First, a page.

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An under-twelve match in Sussex recently highlighted what may well be the tip of the iceberg when it comes to the issue of verbals on the cricket field.
If the tweet from Mark Whittington is to believed, a junior match had to be abandoned after sledging on the field led to a brawl. How depressing is that?
It has been my view for a while that international cricket doesn’t do nearly enough to project a better image of how cricket should be played. The spirit of cricket, as the Marylebone Cricket Club (MCC) is laudably keen to promote, clearly doesn’t extend to professional cricket.
Perhaps that’s why Lord’s are advertising for a Laws of Cricket Advisor until late August. Presumably they aren’t themselves in need of advice about the laws – an un-nerving thought when the gatekeepers don’t have a clue – but interpretation of bad behaviour on the cricket field is what allows ample wriggle room.
Now, I know what you’re about to protest: we can’t have it both ways by heaping pressure on the England team when they don’t perform but demanding they’re whiter than whiter when straining for that elusive wicket on a track that’s about as responsive as the M25.
But here’s the thing: I don’t expect England cricketers to be angelic models of decency. I want our fast bowlers to growl, come tearing into bowl like they’re apocalyptic dogs of war and leave no stone unturned in dominating the opposition.
Just leave off the entirely pointless gesturing to the pavilion or the rocket in the batsman’s direction as he trudges off, already disconsolate because his batting average can now only measured if you’re a dab hand with decimal places.
Like it or not, our national game has a responsibility; one that sits a little uncomfortably with the daily grind of trying to knock the batsman’s head off with leg theory. Even so, the same England stars front the campaigns aimed at grassroots cricket and in doing so, spawn more fans who will sit glued to the telly watching – and then copying – their every move.
The point here is how the planets of grassroots and professional cricket collide. A legion of sports teachers were doubtless aghast at such blatent sportsmanship in the mankad mayhem earlier this summer. A challenge no doubt trying to explain to juniors at the next match that standing your ground petulantly isn’t the done thing. Nor trying to get a wicket in that fashion.
You might not think these things filter down. But they do. And quickly. In the following weeks post-Mankad – including in my own local League – bowlers who’d never even thought to do anything but bowl were sneakily trying their luck and keeping an eagle eye on the no-striker’s end.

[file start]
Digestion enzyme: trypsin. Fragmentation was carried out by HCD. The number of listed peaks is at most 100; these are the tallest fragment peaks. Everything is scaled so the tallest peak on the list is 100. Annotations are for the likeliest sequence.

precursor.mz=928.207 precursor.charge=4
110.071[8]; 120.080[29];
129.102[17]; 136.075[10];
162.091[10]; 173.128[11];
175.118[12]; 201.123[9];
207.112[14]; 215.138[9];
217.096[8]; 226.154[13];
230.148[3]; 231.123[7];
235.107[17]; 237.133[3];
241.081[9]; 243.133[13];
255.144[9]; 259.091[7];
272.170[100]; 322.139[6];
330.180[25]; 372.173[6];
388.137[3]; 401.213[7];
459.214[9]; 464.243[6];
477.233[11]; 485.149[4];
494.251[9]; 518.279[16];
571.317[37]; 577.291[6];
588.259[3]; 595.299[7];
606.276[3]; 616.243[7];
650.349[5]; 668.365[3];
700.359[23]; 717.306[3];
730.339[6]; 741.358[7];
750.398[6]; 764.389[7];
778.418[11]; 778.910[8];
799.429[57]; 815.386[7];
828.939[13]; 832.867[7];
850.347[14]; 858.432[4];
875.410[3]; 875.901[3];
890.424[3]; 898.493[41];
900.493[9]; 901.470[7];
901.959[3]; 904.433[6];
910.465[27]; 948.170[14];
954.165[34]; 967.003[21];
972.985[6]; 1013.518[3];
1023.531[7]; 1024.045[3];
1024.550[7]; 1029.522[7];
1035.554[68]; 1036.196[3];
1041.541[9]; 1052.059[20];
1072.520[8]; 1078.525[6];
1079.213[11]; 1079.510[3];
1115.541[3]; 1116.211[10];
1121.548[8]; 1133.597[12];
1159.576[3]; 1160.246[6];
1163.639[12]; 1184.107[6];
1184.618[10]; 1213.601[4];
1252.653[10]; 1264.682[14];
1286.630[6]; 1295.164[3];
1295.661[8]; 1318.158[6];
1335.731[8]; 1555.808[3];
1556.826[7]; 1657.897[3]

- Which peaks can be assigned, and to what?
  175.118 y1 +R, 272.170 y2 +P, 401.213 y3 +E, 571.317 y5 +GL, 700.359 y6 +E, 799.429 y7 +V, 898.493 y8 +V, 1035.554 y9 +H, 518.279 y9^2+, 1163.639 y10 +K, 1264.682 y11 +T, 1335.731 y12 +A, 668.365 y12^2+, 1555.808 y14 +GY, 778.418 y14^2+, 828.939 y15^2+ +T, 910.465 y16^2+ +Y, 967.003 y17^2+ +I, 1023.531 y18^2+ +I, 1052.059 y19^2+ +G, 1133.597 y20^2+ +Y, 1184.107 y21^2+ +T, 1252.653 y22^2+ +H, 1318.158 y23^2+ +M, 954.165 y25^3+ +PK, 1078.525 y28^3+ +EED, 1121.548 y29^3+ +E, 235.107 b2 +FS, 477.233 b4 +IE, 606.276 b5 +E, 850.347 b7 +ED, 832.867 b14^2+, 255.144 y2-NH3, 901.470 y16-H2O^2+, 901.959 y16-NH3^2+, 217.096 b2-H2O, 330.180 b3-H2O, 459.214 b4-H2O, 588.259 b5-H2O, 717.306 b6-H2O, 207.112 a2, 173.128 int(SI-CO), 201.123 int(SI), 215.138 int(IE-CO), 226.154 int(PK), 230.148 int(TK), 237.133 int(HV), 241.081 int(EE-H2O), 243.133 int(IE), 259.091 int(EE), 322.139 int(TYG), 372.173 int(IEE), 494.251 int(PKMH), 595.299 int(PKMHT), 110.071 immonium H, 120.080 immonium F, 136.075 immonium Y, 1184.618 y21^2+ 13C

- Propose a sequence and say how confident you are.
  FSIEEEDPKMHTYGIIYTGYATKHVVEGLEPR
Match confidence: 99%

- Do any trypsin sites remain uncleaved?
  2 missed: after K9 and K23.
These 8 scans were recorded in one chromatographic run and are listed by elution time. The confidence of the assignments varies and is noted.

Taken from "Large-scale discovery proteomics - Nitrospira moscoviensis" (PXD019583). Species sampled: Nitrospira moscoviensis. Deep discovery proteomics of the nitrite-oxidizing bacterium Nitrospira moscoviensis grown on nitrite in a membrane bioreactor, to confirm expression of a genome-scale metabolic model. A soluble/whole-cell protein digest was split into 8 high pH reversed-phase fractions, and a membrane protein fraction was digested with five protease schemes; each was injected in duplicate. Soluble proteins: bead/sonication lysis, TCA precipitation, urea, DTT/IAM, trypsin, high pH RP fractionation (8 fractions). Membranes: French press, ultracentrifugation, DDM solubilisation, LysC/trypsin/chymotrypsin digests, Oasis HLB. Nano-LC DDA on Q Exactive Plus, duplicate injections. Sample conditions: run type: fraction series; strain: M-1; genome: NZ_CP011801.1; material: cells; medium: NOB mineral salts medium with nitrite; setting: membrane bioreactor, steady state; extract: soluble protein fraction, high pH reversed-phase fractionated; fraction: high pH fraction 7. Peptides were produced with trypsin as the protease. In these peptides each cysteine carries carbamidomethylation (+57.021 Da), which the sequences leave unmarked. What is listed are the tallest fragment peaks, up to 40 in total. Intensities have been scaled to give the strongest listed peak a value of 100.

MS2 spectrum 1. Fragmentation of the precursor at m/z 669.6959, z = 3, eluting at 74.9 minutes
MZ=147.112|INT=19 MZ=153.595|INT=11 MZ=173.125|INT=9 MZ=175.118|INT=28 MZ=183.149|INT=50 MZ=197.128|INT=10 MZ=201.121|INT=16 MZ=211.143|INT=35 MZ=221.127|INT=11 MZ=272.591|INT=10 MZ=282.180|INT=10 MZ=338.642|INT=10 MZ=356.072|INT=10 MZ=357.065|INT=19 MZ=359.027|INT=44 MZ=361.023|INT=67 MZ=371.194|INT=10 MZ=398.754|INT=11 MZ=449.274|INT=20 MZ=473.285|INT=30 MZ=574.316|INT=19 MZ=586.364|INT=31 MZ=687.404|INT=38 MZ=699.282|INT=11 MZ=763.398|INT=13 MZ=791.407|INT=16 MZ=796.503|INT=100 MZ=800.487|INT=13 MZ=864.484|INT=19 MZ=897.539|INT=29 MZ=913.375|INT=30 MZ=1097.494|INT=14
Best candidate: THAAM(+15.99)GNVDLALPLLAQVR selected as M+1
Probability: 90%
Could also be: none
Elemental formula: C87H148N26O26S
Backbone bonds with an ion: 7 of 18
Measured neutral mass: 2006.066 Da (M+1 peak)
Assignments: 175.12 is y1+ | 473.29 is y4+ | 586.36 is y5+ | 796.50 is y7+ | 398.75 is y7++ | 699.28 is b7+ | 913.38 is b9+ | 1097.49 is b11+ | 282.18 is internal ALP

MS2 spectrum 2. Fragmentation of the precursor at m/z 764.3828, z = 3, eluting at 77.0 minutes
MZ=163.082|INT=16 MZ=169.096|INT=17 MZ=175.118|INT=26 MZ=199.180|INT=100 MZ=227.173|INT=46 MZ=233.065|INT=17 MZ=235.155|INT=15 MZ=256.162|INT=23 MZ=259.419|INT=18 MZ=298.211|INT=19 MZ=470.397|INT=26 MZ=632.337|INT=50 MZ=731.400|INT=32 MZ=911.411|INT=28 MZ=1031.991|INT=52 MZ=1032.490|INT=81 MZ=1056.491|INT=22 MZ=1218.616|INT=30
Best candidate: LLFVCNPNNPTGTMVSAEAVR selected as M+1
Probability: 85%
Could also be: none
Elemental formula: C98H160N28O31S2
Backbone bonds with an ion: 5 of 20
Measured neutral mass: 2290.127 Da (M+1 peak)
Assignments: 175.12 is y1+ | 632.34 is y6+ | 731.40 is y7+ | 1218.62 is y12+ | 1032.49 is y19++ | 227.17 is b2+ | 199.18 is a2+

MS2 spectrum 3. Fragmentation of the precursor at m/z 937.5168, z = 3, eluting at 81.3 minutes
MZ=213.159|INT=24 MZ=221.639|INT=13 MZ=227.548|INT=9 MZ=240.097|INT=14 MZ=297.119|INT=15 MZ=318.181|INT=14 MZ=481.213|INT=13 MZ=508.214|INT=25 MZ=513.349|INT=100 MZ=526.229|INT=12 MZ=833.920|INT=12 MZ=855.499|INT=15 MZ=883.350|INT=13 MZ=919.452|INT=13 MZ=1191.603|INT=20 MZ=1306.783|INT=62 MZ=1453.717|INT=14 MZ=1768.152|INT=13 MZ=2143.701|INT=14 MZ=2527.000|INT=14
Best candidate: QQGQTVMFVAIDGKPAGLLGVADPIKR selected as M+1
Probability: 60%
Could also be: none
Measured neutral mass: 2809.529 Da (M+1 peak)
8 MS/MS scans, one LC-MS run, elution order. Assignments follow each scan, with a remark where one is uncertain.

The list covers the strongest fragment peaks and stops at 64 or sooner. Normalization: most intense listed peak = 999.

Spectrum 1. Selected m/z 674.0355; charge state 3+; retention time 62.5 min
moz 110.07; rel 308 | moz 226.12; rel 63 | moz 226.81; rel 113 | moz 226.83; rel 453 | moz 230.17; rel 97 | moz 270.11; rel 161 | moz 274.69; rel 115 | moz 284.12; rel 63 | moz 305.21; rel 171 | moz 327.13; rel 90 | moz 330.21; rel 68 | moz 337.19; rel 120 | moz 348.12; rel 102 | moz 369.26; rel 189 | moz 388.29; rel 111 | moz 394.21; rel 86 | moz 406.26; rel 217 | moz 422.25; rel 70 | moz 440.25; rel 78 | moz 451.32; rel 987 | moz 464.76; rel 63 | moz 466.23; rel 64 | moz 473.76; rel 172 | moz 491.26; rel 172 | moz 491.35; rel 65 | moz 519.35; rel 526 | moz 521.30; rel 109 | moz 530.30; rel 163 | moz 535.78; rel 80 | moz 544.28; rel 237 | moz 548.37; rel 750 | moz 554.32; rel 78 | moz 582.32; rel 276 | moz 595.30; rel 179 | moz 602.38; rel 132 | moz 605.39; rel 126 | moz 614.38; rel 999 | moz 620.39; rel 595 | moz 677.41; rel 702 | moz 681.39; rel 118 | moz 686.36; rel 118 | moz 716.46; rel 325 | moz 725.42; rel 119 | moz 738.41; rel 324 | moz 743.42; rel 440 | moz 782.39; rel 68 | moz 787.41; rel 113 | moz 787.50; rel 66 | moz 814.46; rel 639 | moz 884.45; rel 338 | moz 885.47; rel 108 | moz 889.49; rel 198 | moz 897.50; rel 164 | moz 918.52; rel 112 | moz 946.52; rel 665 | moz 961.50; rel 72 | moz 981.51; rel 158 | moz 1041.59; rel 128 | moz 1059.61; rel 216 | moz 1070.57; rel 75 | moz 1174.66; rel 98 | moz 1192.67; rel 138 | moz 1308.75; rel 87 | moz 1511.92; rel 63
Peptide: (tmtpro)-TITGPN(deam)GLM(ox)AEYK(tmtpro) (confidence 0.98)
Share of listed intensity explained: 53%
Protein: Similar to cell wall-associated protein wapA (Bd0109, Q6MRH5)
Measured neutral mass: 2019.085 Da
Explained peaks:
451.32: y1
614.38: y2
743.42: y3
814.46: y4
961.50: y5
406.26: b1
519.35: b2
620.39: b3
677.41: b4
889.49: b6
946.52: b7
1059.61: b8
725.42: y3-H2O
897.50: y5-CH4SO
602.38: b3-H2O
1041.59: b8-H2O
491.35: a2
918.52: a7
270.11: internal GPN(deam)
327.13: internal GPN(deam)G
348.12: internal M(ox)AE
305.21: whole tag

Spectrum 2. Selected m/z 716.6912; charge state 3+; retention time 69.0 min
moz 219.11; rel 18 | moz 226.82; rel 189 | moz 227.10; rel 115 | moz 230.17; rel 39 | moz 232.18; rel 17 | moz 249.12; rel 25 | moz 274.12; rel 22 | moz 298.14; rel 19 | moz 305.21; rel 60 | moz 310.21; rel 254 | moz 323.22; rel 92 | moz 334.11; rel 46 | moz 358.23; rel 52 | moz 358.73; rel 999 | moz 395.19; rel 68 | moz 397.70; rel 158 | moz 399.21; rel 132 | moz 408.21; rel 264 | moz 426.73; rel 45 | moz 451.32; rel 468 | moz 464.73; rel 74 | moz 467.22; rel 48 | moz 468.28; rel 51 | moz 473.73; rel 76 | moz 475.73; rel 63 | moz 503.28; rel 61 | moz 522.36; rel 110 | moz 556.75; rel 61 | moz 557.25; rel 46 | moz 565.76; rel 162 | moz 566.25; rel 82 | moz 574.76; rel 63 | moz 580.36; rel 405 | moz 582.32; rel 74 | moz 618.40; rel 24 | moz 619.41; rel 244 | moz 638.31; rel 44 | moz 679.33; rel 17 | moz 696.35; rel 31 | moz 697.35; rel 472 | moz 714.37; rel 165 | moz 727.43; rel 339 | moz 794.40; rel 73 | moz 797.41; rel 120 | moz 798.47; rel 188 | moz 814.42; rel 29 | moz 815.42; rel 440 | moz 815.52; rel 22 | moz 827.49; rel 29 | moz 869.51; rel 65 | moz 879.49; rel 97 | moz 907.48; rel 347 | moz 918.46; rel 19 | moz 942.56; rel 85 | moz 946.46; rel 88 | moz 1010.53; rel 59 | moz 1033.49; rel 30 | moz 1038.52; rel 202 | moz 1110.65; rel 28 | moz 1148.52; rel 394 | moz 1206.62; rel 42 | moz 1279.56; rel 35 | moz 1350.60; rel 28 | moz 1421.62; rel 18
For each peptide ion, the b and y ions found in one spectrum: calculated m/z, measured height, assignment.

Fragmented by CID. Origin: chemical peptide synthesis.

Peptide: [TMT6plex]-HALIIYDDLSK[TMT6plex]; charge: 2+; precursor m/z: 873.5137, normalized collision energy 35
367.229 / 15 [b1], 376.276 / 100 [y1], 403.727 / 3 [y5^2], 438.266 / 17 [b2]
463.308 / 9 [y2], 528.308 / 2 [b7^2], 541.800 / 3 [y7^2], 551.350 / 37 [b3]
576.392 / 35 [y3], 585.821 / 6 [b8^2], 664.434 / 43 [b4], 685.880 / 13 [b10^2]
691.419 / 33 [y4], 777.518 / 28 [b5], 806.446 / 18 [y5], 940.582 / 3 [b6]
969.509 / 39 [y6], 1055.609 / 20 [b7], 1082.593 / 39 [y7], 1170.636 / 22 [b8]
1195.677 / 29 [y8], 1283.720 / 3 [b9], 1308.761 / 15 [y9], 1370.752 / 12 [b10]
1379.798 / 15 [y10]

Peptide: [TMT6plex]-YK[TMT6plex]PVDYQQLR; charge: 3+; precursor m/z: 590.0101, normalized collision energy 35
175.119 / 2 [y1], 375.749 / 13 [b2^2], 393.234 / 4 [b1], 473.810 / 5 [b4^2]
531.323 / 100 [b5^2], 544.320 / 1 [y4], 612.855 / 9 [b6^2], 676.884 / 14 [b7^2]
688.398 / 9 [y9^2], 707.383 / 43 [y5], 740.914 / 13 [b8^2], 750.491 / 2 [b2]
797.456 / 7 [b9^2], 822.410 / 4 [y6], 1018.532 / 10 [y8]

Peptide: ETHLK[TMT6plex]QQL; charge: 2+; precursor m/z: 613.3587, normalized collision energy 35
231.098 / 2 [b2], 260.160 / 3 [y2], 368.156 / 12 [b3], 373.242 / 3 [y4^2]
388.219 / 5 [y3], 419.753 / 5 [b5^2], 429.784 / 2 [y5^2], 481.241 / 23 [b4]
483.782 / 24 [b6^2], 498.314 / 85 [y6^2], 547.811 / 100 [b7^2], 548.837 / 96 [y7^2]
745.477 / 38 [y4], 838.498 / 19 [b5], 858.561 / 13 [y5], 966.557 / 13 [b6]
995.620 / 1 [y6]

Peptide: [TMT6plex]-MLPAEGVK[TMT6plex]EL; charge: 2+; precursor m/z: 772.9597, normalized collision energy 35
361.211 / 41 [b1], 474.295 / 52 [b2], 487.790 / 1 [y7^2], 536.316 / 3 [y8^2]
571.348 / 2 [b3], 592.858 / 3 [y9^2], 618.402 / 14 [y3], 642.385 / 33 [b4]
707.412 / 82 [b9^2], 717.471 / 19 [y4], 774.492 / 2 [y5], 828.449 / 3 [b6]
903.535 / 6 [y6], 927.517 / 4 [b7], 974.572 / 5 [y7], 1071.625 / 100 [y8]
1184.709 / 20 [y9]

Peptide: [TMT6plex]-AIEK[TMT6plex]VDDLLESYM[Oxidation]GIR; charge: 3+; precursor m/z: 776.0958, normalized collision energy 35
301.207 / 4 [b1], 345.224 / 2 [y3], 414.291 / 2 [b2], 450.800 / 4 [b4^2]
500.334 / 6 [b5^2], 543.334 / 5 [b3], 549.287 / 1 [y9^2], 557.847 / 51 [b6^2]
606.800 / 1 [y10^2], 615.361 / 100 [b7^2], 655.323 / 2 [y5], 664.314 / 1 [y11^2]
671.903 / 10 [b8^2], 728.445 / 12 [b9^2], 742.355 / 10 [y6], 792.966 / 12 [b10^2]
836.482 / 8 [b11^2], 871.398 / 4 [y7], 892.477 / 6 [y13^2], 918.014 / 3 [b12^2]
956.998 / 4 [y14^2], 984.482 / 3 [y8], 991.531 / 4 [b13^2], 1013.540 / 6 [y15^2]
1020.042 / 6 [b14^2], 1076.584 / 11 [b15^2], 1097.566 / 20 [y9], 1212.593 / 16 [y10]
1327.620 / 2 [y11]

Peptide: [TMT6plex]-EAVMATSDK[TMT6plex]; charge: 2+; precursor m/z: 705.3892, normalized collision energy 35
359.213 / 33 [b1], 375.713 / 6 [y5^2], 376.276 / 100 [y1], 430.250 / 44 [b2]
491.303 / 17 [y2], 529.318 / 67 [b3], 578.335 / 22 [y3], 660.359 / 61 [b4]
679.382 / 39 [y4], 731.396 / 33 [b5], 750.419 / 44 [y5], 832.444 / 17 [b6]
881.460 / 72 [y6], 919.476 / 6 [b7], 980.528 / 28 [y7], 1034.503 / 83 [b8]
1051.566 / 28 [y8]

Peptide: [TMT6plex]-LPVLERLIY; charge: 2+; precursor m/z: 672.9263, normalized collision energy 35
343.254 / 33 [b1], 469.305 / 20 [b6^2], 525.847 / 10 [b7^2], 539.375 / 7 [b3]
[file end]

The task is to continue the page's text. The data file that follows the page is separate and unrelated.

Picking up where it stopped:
There are lessons to learn from other sports; themselves admittedly not perfect but perhaps offering an insight into how cricket might grasp the nettle.
Take rugby union; a game where the referee oversees a group of massive, monolithic blokes who (within earshot at least) listen and respect the referee or find themselves marched back towards their own try line or sinbinned. Somehow, it works and the main reason is that the referee is clear and unequivocal boss.
David Hopps, writing for Cricinfo, described Anderson as a ‘guilty pleasure’ and there’s certainly something to that. Would Anderson be half the Test bowler he is, if he dialled down the lip on the field?
Who knows – there’s no reason why not – but his remarkable acumen in controlling a cricket ball comes with the baggage of needing to rile, comment and needle.
There’s not nearly enough action taken by umpires to nip this in the bud across all countries and formats because there tend to be flashpoints that then simmer away. The umpires are experienced; will pick up on the nuances and are best placed to cut out any nonsense.
Before this Test series, when was an international cricketer at risk of facing a ban because of bad behaviour? How often does it happen? It’s not about being draconian but the threat needs to be there or what’s likely to change?
The irony should not be lost on England that precious few people saw the alleged incident when there’s been all sorts kicking off out in the middle being beamed out across the world by broadcasters.
For far too long, international cricketers have got away with behaviour that crosses the line.
A stricter code of conduct; more decisiveness from umpires and a clear agenda from administrators all sounds sensible enough but it needs to be spearheaded by a governing body that saw fit to intervene with Moeen Ali’s wristbands, ahead of a litany of more pressing issues within the game. Hmmm…
The county cricket system of penalty points appears to work well as a vehicle for consistency even when it throws up quirks. In May, Andrew Gale fell foul when looking like he was sucking a lemon sherbet after a caught behind appeal hit his thigh pad but was given out.